• Deficiencies:

The deficiencies listed are those marked as Grounds for Detention.  Further details of other deficiencies can be provided on request.



Mysterious interference on satellite navigation systems in the Indian Ocean. The UKMTO asks the commanders of ships affected by the phenomenon to report incidents, providing as much detail as possible. The origin is currently unknown


There is strange electronic interference in the waters of the Indian Ocean between Somalia and the Maldives, affecting satellite navigation systems (PNT). Several captains of commercial ships who travel the routes in the quadrant have reported this. The United Kingdom Maritime Trade Operations (UKMTO) issued a bulletin on 14 November inviting the reporting of any information on malfunctions of electronic satellite navigation systems (GPS, AIS and others). In this regard, the organization asks to provide as many details as possible. Consequently, the incidents of this type that have occurred in recent weeks are not isolated cases, but probably a more complex and multifaceted phenomenon. At the moment, however, the origin of the malfunctions is unclear and above all it is not known whether they are accidental or caused voluntarily by someone/something.


Cybersecurity Boosts Efficiency In Container Shipping Digitalization

In the container shipping realm, the pursuit of digitalization offers operational benefits, yet it introduces cybersecurity complexities. Europris and Maersk’s collaboration exemplifies a strategic response, leveraging cybersecurity measures to ensure safe and sustainable navigation through the digital landscape. This approach not only addresses the industry’s evolving challenges but also underscores a commitment to reducing greenhouse gas emissions in logistics.

Digital Opportunities Require…


Orient Overseas Container Line (OOCL) has reported that there is a suspicious investment software in the market that is using the OOCL logo without authorization.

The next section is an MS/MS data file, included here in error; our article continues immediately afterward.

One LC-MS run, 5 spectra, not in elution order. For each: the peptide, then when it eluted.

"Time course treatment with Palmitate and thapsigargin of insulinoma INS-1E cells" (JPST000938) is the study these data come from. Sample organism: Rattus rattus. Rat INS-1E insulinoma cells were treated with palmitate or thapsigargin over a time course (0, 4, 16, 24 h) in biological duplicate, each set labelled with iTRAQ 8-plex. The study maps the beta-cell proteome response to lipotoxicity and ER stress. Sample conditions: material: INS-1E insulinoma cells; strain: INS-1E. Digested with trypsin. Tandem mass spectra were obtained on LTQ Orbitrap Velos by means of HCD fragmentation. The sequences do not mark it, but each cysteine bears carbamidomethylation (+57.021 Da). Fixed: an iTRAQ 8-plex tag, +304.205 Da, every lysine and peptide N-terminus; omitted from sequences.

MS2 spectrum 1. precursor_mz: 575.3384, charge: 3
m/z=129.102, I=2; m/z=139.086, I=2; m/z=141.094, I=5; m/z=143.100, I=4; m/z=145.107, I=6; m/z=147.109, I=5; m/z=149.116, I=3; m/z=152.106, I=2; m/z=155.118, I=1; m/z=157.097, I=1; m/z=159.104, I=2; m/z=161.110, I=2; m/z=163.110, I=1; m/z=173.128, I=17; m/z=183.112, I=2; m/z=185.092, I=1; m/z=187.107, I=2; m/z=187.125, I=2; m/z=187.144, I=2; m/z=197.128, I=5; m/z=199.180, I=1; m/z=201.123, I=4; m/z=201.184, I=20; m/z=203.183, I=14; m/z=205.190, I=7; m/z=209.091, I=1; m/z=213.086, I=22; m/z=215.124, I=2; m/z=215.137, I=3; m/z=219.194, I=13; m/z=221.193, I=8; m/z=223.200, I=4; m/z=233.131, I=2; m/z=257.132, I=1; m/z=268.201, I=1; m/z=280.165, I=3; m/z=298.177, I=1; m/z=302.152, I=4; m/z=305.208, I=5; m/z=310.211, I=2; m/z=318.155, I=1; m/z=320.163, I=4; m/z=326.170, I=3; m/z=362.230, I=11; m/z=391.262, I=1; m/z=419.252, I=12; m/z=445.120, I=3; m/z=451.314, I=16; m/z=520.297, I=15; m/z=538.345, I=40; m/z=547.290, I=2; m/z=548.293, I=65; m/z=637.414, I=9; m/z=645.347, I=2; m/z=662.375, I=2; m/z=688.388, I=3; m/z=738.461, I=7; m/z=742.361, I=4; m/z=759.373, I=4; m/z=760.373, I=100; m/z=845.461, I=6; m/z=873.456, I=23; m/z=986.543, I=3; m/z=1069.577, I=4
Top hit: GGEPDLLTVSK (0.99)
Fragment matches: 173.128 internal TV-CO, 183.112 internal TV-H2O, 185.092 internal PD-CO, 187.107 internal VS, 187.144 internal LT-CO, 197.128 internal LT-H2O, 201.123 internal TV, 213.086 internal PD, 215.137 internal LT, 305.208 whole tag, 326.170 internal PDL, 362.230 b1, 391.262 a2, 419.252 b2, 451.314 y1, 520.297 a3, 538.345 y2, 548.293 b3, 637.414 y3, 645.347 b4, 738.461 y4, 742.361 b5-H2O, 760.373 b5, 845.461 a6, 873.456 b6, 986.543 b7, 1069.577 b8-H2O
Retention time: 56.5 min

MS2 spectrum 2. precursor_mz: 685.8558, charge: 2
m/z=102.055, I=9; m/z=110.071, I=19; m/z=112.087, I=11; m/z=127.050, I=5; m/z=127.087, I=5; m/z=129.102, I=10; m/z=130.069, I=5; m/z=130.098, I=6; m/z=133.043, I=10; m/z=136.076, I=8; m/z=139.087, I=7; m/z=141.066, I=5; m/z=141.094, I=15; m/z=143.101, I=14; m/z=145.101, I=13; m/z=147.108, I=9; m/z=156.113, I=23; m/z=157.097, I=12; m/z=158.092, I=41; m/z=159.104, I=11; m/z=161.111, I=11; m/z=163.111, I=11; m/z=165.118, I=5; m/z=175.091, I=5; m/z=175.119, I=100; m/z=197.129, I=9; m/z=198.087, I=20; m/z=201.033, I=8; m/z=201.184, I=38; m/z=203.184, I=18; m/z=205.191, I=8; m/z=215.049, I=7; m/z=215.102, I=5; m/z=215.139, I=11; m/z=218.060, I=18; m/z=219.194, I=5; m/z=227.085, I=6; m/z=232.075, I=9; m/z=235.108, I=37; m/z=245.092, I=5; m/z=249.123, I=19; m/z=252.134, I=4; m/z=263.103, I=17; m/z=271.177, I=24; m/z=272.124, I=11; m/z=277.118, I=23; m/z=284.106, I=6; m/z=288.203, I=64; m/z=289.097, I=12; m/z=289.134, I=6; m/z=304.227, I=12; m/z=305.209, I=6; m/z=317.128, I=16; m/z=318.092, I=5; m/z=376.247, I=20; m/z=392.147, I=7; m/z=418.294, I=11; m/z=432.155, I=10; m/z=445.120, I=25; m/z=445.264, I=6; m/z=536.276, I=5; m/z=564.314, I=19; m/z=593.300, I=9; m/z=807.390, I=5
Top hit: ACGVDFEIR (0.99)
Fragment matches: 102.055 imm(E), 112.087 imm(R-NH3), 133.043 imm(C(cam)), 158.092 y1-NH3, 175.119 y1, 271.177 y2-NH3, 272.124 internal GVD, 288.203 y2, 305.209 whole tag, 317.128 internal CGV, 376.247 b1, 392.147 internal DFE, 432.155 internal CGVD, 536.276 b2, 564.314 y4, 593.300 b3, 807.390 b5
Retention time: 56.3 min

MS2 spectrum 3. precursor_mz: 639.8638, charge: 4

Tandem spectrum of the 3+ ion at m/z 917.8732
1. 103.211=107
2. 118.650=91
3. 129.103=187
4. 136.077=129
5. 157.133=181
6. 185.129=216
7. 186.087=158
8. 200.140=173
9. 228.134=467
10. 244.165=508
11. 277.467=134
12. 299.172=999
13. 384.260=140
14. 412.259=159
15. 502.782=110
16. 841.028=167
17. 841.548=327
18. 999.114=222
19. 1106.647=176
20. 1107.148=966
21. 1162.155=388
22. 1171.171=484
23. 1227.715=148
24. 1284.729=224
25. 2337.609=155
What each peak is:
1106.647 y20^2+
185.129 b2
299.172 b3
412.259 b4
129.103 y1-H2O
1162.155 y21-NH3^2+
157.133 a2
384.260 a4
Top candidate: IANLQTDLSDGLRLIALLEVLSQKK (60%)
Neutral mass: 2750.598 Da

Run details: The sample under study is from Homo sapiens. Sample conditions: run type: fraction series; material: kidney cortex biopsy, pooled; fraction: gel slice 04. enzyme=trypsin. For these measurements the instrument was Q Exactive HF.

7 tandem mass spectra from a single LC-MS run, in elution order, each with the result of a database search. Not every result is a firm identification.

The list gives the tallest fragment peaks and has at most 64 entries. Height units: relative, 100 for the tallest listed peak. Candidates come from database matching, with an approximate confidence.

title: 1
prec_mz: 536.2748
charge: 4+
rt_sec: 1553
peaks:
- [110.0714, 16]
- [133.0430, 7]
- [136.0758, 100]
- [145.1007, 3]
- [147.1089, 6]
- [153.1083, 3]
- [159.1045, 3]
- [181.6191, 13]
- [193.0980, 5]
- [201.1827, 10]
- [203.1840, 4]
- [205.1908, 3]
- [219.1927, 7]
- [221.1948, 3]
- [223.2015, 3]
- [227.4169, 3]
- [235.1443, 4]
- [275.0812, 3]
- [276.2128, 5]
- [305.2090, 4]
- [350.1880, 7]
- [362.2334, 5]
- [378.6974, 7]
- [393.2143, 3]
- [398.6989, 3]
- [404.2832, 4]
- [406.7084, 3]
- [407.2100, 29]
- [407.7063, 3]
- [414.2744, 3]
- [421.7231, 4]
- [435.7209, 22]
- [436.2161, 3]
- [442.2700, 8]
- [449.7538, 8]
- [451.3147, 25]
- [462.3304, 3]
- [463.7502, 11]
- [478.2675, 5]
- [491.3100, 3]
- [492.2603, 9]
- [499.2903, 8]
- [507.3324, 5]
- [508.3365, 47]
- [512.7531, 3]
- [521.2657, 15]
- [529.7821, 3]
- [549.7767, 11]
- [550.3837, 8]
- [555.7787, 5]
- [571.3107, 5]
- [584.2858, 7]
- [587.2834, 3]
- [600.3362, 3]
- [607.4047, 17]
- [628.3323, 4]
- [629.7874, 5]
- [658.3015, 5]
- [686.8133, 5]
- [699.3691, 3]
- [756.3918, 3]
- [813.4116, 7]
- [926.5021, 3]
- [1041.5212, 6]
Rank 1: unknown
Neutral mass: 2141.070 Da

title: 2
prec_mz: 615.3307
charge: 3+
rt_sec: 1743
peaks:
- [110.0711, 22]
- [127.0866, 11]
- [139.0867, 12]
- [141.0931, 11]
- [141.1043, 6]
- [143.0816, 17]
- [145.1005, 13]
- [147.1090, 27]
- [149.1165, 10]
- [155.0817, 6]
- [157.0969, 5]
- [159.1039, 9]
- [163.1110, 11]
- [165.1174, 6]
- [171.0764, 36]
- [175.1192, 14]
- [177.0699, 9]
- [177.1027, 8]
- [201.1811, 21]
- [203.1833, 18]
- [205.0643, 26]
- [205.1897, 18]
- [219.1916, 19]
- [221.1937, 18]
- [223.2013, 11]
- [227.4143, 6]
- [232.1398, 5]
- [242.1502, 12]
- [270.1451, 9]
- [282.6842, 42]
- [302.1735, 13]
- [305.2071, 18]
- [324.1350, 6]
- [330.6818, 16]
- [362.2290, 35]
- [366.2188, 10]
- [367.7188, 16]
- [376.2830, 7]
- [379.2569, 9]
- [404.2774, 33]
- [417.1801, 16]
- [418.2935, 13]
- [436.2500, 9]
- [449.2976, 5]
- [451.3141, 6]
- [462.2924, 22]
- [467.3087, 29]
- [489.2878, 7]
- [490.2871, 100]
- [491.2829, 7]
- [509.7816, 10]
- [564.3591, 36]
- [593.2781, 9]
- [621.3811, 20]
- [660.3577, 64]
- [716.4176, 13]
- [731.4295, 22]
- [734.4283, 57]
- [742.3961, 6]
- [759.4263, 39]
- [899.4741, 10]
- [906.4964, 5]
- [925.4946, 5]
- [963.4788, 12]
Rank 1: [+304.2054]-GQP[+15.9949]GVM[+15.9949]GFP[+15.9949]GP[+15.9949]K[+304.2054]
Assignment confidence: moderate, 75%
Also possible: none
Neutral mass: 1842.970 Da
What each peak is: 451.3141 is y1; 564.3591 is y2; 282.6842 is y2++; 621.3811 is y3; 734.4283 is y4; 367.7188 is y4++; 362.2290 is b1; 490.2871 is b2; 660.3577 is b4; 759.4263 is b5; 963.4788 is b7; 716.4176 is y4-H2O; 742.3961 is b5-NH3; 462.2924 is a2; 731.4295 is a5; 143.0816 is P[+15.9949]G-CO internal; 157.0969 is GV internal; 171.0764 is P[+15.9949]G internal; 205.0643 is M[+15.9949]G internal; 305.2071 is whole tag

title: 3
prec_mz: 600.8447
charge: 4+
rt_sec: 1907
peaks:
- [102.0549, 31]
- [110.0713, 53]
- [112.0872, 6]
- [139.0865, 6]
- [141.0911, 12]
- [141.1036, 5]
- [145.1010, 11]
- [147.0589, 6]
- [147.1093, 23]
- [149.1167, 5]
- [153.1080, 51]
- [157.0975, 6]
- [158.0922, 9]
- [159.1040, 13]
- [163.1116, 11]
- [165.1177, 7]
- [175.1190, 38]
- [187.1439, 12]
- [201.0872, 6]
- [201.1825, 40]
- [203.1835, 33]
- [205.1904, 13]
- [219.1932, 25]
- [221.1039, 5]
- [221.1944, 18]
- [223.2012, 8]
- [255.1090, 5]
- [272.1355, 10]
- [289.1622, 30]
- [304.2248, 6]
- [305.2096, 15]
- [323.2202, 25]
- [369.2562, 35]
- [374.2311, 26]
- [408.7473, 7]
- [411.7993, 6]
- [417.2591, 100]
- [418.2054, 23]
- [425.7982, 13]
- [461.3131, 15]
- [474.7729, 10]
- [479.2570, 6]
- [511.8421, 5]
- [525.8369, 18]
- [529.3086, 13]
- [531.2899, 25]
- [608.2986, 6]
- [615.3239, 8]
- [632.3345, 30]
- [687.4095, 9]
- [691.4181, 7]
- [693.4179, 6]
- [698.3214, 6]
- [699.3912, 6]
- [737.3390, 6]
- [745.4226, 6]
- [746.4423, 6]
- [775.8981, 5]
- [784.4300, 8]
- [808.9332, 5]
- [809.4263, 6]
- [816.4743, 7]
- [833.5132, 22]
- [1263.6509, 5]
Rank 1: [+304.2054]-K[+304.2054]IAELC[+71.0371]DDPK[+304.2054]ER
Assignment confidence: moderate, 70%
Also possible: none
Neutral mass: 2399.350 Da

The software claims to offer high returns on investments. However, OOCL has no connection or affiliation with the software or its developers.
In a statement warning its clients, OOCL says: “We do not endorse or recommend it in any way.

“OOCL does not offer any investment product or service via any channel and we urge you to exercise caution and vigilance when dealing with any online platforms or applications that offer such products or services under OOCL’s name. Such platforms or applications may be fraudulent, illegal, or harmful to your interests.

“If you encounter any such platforms or applications, please do not provide any personal or financial information, and do not download or install any software or files. We also advise you to report any suspicious activities to the relevant authorities and OOCL Customer Service via your usual contact.

“We appreciate your continued support and trust in OOCL. We are committed to providing you with the best quality and reliable services. We also take our information security and brand protection very seriously, and we will take appropriate actions to safeguard our interests and those of our customers.”